Some of you know how fond I am of coffee, especially in dessert form, like this one and this one (paywall). I have a new one to add to the roster: Frozen Espresso Zabaglione. I came up with this recipe, adapted from one in the New York Times, in collaboration with Mr. Espresso, an Oakland, CA-based coffee company. The company, founded in 1978 by Carlo DiRuocco, has a great backstory: When Carlo immigrated to California from Salerno, south of Naples, he was disappointed by the lack of good coffee. He began slow-roasting beans over an oak wood fire, as he had learned in Italy, and selling them to local caf\u00E9s and restaurants. Mr. Espresso is still family-run and its beans are still oak wood-roasted.


Since I love strong espresso (double shot), I used Mr. Espresso Neapolitan Roast to make the coffee zabaglione. It\u2019s a medium-dark roast, with deep chocolate and toffee notes. If you prefer your coffee a bit more tame, but still rich, try their Tuscan or Triestino roast. (You can read more about Mr. Espresso\u2019s various coffee blends and roasts here.)


To celebrate Valentine\u2019s Day\u2014or coffee\u2014I\u2019m giving away a bag each of Neapolitan Roast and Tuscan Roast, courtesy of Mr. Espresso. The giveaway is open to paid subscribers and it\u2019s easy to enter: just leave me a comment about your favorite way to enjoy coffee: espresso, cappuccino, cortado, correto, in a dessert, or however you prefer it. Two winners will be chosen at random and announced in next week\u2019s newsletter.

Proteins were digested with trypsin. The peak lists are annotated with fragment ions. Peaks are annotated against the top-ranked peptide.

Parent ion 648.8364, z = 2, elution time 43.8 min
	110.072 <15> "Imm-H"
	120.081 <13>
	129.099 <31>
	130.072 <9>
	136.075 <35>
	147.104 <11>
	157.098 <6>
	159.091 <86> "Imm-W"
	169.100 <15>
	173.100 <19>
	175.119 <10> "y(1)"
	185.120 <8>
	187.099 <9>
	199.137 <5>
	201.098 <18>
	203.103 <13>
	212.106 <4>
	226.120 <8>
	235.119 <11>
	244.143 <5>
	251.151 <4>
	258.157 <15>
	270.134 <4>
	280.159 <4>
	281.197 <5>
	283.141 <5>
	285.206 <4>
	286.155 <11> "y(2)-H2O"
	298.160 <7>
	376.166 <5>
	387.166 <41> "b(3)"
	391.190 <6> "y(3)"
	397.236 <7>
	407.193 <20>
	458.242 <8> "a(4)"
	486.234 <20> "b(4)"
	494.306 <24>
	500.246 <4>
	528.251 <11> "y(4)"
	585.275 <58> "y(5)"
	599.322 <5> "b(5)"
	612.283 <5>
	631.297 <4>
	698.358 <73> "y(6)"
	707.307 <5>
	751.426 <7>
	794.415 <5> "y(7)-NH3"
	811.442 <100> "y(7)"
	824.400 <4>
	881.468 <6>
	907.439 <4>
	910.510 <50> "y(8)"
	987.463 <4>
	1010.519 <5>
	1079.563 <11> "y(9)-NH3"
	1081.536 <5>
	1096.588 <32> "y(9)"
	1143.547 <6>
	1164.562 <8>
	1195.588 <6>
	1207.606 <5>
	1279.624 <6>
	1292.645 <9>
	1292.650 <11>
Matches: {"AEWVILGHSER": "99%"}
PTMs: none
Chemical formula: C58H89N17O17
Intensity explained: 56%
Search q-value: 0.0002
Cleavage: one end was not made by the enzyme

Another word about mussels: It\u2019s always a good idea, when buying mussels, or any fresh seafood, to know where it comes from. The tag on the bag of mussels I bought at a local fish store showed they came from American Mussel Harvesters, so I looked it up. The farm is located off the coast of Rhode Island, and the mussels are cultivated without antibiotics or artificial food, so I felt confident they would be safe.


2. While the potatoes are cooking, prepare the mussels. Check to make sure they are alive and fresh. They should smell briny and not at all fishy, and they should be tightly closed; if any are open, tap them lightly against the countertop. They should close up within a few seconds. If they stay open, toss them. Place the mussels in a colander and scrub them under cold water to remove any dirt or grit. (Most mussels available in the U.S. are farmed and cleaned before you buy them, so you don\u2019t usually have beards to pull off.). Put them in a large saucepan and pour in about 3/4 cup water\u2014enough so that they are resting in about 1/2 inch of water. Cover and cook on medium-high to high heat until the mussels start to open, 3 to 5 minutes. Rather than wait for all of them to open, I start removing the ones that open first so that they don\u2019t overcook, transferring them with tongs to a bowl. Once all the mussels have been transferred, pour the liquid remaining in the pot through a fine mesh sieve lined with damp paper towel into a bowl or liquid measuring cup. You should have at least 1 cup liquid. Set it aside. 041b061a72